Security Thoughts: Vulnerability in NTLM Credentials Forwarding with LDAPS could allow Elevation of Privilege (CVE-2017-8563, Important)

Reading Time: 3 minutes

Last Tuesday, during Microsoft’s July 2017 Patch Tuesday, Microsoft released a security update for all supported Operating Systems to address an elevation of privilege vulnerability that exists when Kerberos falls back to NT LAN Manager (NTLM) Authentication Protocol as the default authentication protocol.


About the vulnerability

In a remote attack scenario, an attacker could exploit this vulnerability by running a specially crafted application to send malicious traffic to an Active Directory Domain Controller. An attacker who successfully exploited this vulnerability could run processes in an elevated context. There is a good explanation of the vulnerabilities at the Preempt blog. Preempt also offers a video where they demonstrate the attack vector.

The update addresses this vulnerability by incorporating enhancements into Extended Protection for Authentication. These enhancements are designed to mitigate authentication attacks. It revolves around the concept of channel binding information.

When Extended Protection for Authentication is enabled, authentication requests are bound to both the Service Principal Names (SPN) of the server the client attempts to connect to and to the outer Transport Layer Security (TLS) channel over which the Integrated Windows Authentication (IWA) authentication takes place.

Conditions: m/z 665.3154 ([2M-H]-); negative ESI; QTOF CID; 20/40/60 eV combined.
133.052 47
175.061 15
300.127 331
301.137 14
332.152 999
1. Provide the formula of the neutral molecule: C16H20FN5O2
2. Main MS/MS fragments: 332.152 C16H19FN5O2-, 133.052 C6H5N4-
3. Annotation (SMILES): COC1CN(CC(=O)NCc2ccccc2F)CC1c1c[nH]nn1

About the update

Microsoft issued the following update packages:

Product Article Update Type
Windows 10 4025338 Security update
Windows 10 v1511 4025344 Security update
Windows 10 v1607 4025339 Security update
Windows 10 v1703 4025342 Security update
Windows 7 with Service Pack 1 4025341 Monthly Rollup
4025337 Security update-only
Windows 8.1 4025336 Monthly Rollup
4025333 Security update-only
Windows Server 2008 with Service Pack 2 4025409 Security update
Windows Server 2008 R2 with Service Pack 1 4025341 Monthly Rollup
4025337 Security update-only
Windows Server 2012 4025331 Monthly Rollup
4025343 Security update-only
Windows Server 2012 R2 4025336 Monthly Rollup
4025333 Security update-only
Windows Server 2016 4025339 Security update


Updates need to be installed on all systems within the networking environment to enable the channel binding enhancements.

Active Directory Domain Controllers

The security update that is described in CVE-2017-8563 introduces a registry setting named LdapEnforceChannelBinding, leveraging the Extended Protection for Authentication functionality in Windows’ Security Support Provider Interface (SSPI).

Active Directory admins can use this registry setting to help make LDAP authentication over SSL/TLS more secure.

To enable this functionality, Active Directory admins need to explicitly configure the following registry setting on all their Active Directory Domain Controllers, after they installed the corresponding update:

  • Path: HKEY_LOCAL_MACHINE/System/CurrentControlSet/Services/NTDS/Parameters
  • Setting (Name): LdapEnforceChannelBinding
  • DWORD value: 0 indicates disabled. No channel binding validation is performed. This is the behavior of all servers that have not been updated.
  • DWORD value: 1 indicates enabled, when supported. All clients that are running on a version of Windows that has been updated to support channel binding tokens (CBT) must provide channel binding information to the server. Clients that are running a version of Windows that has not been updated to support CBT do not have to do so. This is an intermediate option that allows for application compatibility.
  • DWORD value: 2 indicates enabled, always. All clients must provide channel binding information. The server rejects authentication requests from clients that do not do so.

Miscellaneous information

Server Core

Server Core installations of Windows Server are vulnerable to this attack vector and need to be updated, too.

Reboot requirements

Admins need to restart the Operating System to apply the update. However, admins do not have to restart their Domain Controllers a second time to apply the above registry change.